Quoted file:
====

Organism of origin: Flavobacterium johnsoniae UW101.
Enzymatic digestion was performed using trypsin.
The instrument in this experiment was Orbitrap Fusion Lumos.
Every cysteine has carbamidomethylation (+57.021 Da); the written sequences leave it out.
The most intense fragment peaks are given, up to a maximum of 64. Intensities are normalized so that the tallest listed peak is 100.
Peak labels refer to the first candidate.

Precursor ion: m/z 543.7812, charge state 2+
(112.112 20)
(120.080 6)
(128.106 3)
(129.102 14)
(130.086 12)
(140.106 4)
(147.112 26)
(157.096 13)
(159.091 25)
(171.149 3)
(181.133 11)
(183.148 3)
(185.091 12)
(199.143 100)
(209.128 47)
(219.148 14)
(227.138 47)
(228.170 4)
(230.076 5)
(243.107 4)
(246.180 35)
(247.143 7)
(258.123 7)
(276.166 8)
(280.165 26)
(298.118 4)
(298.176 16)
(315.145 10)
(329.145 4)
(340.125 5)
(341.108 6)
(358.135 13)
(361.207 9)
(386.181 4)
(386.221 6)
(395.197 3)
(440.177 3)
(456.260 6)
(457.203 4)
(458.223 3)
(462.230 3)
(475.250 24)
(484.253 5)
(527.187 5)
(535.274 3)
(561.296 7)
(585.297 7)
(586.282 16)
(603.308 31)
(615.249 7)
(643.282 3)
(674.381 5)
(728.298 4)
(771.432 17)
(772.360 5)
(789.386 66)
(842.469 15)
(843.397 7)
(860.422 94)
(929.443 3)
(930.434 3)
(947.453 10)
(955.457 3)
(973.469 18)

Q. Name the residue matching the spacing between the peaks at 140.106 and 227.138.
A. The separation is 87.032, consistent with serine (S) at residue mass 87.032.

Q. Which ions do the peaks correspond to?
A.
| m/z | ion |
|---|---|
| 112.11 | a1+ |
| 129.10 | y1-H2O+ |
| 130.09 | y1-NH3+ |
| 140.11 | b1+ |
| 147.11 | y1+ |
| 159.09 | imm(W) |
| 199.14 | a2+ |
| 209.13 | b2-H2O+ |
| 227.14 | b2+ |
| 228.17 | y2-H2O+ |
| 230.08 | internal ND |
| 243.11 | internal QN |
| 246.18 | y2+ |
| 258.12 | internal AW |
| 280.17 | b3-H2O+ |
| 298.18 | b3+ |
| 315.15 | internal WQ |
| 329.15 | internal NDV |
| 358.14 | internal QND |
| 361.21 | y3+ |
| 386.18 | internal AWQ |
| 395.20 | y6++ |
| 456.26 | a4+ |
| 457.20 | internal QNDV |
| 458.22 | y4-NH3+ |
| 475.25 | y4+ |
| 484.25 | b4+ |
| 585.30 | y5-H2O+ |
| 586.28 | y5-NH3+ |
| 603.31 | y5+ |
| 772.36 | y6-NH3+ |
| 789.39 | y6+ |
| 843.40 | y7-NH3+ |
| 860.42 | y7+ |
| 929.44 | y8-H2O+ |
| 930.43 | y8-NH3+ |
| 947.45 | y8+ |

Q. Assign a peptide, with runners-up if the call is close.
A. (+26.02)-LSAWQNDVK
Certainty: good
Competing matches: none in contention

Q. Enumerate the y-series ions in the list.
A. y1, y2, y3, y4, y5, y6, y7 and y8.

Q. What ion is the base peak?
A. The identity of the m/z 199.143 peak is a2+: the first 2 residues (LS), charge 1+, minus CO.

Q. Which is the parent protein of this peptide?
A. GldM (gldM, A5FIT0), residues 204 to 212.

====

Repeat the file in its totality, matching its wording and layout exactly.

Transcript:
Organism of origin: Flavobacterium johnsoniae UW101.
Enzymatic digestion was performed using trypsin.
The instrument in this experiment was Orbitrap Fusion Lumos.
Every cysteine has carbamidomethylation (+57.021 Da); the written sequences leave it out.
The most intense fragment peaks are given, up to a maximum of 64. Intensities are normalized so that the tallest listed peak is 100.
Peak labels refer to the first candidate.

Precursor ion: m/z 543.7812, charge state 2+
(112.112 20)
(120.080 6)
(128.106 3)
(129.102 14)
(130.086 12)
(140.106 4)
(147.112 26)
(157.096 13)
(159.091 25)
(171.149 3)
(181.133 11)
(183.148 3)
(185.091 12)
(199.143 100)
(209.128 47)
(219.148 14)
(227.138 47)
(228.170 4)
(230.076 5)
(243.107 4)
(246.180 35)
(247.143 7)
(258.123 7)
(276.166 8)
(280.165 26)
(298.118 4)
(298.176 16)
(315.145 10)
(329.145 4)
(340.125 5)
(341.108 6)
(358.135 13)
(361.207 9)
(386.181 4)
(386.221 6)
(395.197 3)
(440.177 3)
(456.260 6)
(457.203 4)
(458.223 3)
(462.230 3)
(475.250 24)
(484.253 5)
(527.187 5)
(535.274 3)
(561.296 7)
(585.297 7)
(586.282 16)
(603.308 31)
(615.249 7)
(643.282 3)
(674.381 5)
(728.298 4)
(771.432 17)
(772.360 5)
(789.386 66)
(842.469 15)
(843.397 7)
(860.422 94)
(929.443 3)
(930.434 3)
(947.453 10)
(955.457 3)
(973.469 18)

Q. Name the residue matching the spacing between the peaks at 140.106 and 227.138.
A. The separation is 87.032, consistent with serine (S) at residue mass 87.032.

Q. Which ions do the peaks correspond to?
A.
| m/z | ion |
|---|---|
| 112.11 | a1+ |
| 129.10 | y1-H2O+ |
| 130.09 | y1-NH3+ |
| 140.11 | b1+ |
| 147.11 | y1+ |
| 159.09 | imm(W) |
| 199.14 | a2+ |
| 209.13 | b2-H2O+ |
| 227.14 | b2+ |
| 228.17 | y2-H2O+ |
| 230.08 | internal ND |
| 243.11 | internal QN |
| 246.18 | y2+ |
| 258.12 | internal AW |
| 280.17 | b3-H2O+ |
| 298.18 | b3+ |
| 315.15 | internal WQ |
| 329.15 | internal NDV |
| 358.14 | internal QND |
| 361.21 | y3+ |
| 386.18 | internal AWQ |
| 395.20 | y6++ |
| 456.26 | a4+ |
| 457.20 | internal QNDV |
| 458.22 | y4-NH3+ |
| 475.25 | y4+ |
| 484.25 | b4+ |
| 585.30 | y5-H2O+ |
| 586.28 | y5-NH3+ |
| 603.31 | y5+ |
| 772.36 | y6-NH3+ |
| 789.39 | y6+ |
| 843.40 | y7-NH3+ |
| 860.42 | y7+ |
| 929.44 | y8-H2O+ |
| 930.43 | y8-NH3+ |
| 947.45 | y8+ |

Q. Assign a peptide, with runners-up if the call is close.
A. (+26.02)-LSAWQNDVK
Certainty: good
Competing matches: none in contention

Q. Enumerate the y-series ions in the list.
A. y1, y2, y3, y4, y5, y6, y7 and y8.

Q. What ion is the base peak?
A. The identity of the m/z 199.143 peak is a2+: the first 2 residues (LS), charge 1+, minus CO.

Q. Which is the parent protein of this peptide?
A. GldM (gldM, A5FIT0), residues 204 to 212.